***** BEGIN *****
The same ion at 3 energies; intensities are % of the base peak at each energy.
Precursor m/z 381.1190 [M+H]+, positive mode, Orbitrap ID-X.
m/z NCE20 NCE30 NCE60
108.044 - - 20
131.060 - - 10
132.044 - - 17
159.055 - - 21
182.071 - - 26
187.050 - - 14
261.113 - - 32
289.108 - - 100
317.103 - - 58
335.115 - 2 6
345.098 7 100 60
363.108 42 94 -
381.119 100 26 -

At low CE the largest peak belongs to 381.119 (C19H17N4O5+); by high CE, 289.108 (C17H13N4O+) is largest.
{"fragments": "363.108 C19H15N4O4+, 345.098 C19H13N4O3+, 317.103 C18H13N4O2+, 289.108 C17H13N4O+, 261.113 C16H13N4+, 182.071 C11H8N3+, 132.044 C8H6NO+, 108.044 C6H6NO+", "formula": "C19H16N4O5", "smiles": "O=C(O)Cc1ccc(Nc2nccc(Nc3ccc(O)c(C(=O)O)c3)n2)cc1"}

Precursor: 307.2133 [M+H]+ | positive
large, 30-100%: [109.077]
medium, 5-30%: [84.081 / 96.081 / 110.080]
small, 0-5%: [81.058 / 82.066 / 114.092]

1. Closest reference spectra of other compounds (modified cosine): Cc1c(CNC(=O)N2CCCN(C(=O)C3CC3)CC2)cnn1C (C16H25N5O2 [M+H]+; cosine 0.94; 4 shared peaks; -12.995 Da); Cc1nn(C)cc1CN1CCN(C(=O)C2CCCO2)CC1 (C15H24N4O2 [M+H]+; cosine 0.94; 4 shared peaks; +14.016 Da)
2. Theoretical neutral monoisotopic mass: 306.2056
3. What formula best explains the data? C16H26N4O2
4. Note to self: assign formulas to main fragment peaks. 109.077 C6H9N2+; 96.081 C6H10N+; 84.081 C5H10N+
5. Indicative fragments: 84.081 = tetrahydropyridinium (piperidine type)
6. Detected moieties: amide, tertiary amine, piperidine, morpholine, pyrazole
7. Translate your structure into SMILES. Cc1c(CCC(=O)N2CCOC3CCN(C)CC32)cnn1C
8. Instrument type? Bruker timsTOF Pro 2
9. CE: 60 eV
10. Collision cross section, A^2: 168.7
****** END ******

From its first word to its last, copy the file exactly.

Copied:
The same ion at 3 energies; intensities are % of the base peak at each energy.
Precursor m/z 381.1190 [M+H]+, positive mode, Orbitrap ID-X.
m/z NCE20 NCE30 NCE60
108.044 - - 20
131.060 - - 10
132.044 - - 17
159.055 - - 21
182.071 - - 26
187.050 - - 14
261.113 - - 32
289.108 - - 100
317.103 - - 58
335.115 - 2 6
345.098 7 100 60
363.108 42 94 -
381.119 100 26 -

At low CE the largest peak belongs to 381.119 (C19H17N4O5+); by high CE, 289.108 (C17H13N4O+) is largest.
{"fragments": "363.108 C19H15N4O4+, 345.098 C19H13N4O3+, 317.103 C18H13N4O2+, 289.108 C17H13N4O+, 261.113 C16H13N4+, 182.071 C11H8N3+, 132.044 C8H6NO+, 108.044 C6H6NO+", "formula": "C19H16N4O5", "smiles": "O=C(O)Cc1ccc(Nc2nccc(Nc3ccc(O)c(C(=O)O)c3)n2)cc1"}

Precursor: 307.2133 [M+H]+ | positive
large, 30-100%: [109.077]
medium, 5-30%: [84.081 / 96.081 / 110.080]
small, 0-5%: [81.058 / 82.066 / 114.092]

1. Closest reference spectra of other compounds (modified cosine): Cc1c(CNC(=O)N2CCCN(C(=O)C3CC3)CC2)cnn1C (C16H25N5O2 [M+H]+; cosine 0.94; 4 shared peaks; -12.995 Da); Cc1nn(C)cc1CN1CCN(C(=O)C2CCCO2)CC1 (C15H24N4O2 [M+H]+; cosine 0.94; 4 shared peaks; +14.016 Da)
2. Theoretical neutral monoisotopic mass: 306.2056
3. What formula best explains the data? C16H26N4O2
4. Note to self: assign formulas to main fragment peaks. 109.077 C6H9N2+; 96.081 C6H10N+; 84.081 C5H10N+
5. Indicative fragments: 84.081 = tetrahydropyridinium (piperidine type)
6. Detected moieties: amide, tertiary amine, piperidine, morpholine, pyrazole
7. Translate your structure into SMILES. Cc1c(CCC(=O)N2CCOC3CCN(C)CC32)cnn1C
8. Instrument type? Bruker timsTOF Pro 2
9. CE: 60 eV
10. Collision cross section, A^2: 168.7